You can refactor it using the strategy pattern maybe like this:

CalculationStrategy strategy = strategyFactor.getStrategy(calculation type);
strategy.doCalculation;

Happy coding! Dave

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There is a limit imposed on the maximum method length: Maximum size of a method in java?

Otherwise, as an example, a switch with 1000 cases of the form

casen: System.out.println(n); break;

seems to work. The generated bytecode uses a tableswitch instruction, which means it shouldn't even be inefficient.

Of course, unless it's automatically generated code, this will be frowned upon.

Think of alternatives, such as:

  • a map/array of values (if your cases just return or produce a value of some kind);
  • a map/array of objects that will run the necessary code (depending on the exact conditions, you might end up with less code this way).

Edit:

Looking at your code, it seems, since all your case statements run the exact same type of code, all you need is a Class[] accessed by index, something like:

Class[] myArray = new Class[...];
myArray[0] = Adidas.class;
//...

//instead of the switch
startActivity(new Intent(Search.this, myArray[index])); 

And of course, it would be prettier if there were a way to produce those classes some other way, say if you had Adidas and Affin objects, and you ran getClass() on them, or if you had a list of their names and could use Class.forName.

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When implementing switches many optimisations can be made for performance, otherwise you have to list through all the switches till it matches.

What I would do here, is have a main set of switches for the first character then nested switches inside, therefore if the choice was z it doesn't have to loop check every name first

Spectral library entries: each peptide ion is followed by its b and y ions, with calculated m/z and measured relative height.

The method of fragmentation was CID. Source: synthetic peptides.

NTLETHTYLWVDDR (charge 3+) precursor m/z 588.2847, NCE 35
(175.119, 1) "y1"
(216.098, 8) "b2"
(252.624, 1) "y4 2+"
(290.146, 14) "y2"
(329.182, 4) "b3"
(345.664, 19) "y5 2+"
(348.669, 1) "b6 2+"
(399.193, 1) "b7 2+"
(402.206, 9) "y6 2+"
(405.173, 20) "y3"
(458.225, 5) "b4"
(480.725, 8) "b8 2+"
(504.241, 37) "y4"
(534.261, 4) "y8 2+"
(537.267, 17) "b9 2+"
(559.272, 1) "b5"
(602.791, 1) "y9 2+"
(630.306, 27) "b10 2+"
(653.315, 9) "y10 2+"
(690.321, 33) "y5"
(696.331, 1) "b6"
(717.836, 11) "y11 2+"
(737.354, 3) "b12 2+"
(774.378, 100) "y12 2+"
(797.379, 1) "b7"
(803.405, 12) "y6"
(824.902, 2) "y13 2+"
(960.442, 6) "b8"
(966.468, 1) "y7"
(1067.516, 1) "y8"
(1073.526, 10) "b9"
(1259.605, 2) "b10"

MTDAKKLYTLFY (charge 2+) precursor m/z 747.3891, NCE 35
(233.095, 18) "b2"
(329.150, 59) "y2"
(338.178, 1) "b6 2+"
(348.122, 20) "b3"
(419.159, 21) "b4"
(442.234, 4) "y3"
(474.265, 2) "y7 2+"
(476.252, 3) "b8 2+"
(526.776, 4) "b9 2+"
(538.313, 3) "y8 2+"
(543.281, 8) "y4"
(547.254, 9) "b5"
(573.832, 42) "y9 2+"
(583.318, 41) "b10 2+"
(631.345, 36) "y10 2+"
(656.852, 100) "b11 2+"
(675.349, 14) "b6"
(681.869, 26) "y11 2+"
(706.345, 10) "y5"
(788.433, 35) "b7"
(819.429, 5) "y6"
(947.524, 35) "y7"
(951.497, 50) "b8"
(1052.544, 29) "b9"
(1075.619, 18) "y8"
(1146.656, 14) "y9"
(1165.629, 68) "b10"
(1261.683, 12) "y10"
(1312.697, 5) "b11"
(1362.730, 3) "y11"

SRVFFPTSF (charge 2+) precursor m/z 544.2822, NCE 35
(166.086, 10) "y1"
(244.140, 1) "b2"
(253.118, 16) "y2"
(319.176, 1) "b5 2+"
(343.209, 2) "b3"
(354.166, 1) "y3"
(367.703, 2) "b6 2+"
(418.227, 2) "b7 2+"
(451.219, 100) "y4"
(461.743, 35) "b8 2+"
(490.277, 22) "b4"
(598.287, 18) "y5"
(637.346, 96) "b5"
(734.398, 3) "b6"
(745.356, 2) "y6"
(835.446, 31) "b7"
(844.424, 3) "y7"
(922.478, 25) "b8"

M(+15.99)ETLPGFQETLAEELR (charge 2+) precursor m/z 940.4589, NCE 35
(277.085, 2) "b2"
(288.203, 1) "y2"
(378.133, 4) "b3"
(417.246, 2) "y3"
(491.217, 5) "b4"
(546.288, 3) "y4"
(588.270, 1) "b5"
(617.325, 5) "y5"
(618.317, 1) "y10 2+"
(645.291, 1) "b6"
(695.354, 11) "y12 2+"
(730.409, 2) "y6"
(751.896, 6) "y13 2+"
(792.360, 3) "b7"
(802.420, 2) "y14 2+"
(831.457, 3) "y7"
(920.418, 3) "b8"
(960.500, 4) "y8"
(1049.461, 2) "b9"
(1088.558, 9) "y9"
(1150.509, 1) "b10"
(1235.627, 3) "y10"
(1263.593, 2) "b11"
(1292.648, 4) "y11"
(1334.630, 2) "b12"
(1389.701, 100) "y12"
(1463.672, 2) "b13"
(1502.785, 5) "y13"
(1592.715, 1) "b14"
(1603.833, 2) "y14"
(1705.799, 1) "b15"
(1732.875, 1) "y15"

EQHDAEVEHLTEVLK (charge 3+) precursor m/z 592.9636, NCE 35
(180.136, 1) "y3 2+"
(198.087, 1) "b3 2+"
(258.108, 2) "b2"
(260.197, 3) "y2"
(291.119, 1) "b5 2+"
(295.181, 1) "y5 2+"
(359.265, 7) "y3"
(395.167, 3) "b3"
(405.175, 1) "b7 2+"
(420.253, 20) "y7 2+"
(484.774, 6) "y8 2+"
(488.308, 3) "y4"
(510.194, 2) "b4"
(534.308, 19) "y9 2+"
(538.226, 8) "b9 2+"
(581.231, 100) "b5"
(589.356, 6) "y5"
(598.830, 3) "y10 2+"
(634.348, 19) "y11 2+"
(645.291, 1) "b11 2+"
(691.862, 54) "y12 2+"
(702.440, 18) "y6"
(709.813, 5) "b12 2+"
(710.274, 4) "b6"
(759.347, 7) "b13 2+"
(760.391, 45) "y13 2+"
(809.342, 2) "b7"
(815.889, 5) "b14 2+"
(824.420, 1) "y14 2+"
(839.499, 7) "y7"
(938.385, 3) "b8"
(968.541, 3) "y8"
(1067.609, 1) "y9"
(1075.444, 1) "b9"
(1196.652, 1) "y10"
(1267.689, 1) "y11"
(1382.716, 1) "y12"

switch(FIRSTCHAR){
case A: switch(index){
        case 0: ..... break;
        etc

        }
break;

case B://do the same
}

Another way is to break your switch statement up into smaller equal sized statements. This is faster due the way the bytecode is compiled (ref Java performance tuning - shirazi)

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One possibel appraoch is to move/remodel that code to "Chain of Responsibility patter given that those switch statements are not simple return, some processing is involved on them and so on.

I believe you dont have use case of Guava Ranges too (In other words you are having each case a descret one, not a common processing on two (more than one) case.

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I don't know exactly what your startActivity() method do, don't even know how the Intent object is implemented, but I think an alternative way to solve your issue could be:

  • Define a super-class or interface called Shop (for example);
  • Inherit all your classes like Adidas or Affin from it;
  • Call the specific implementation of startActivity() method for each class;

For example:

public interface Shop
{
    void startActivity(Intent i);
}

Then, for each class...

public class Adidas implements Shop
{
    public Adidas(){
        // ...
    }

    public void startActivity(Intent i)
    {
        // specific implementation
    }
}

Finally, in your client code

Shop[] shops = new Shop[]{ new Adidas(), new Affin(), ... };

for (Shop shop : shops)
{
   shop.startActivity(new Intent(Search.this));
}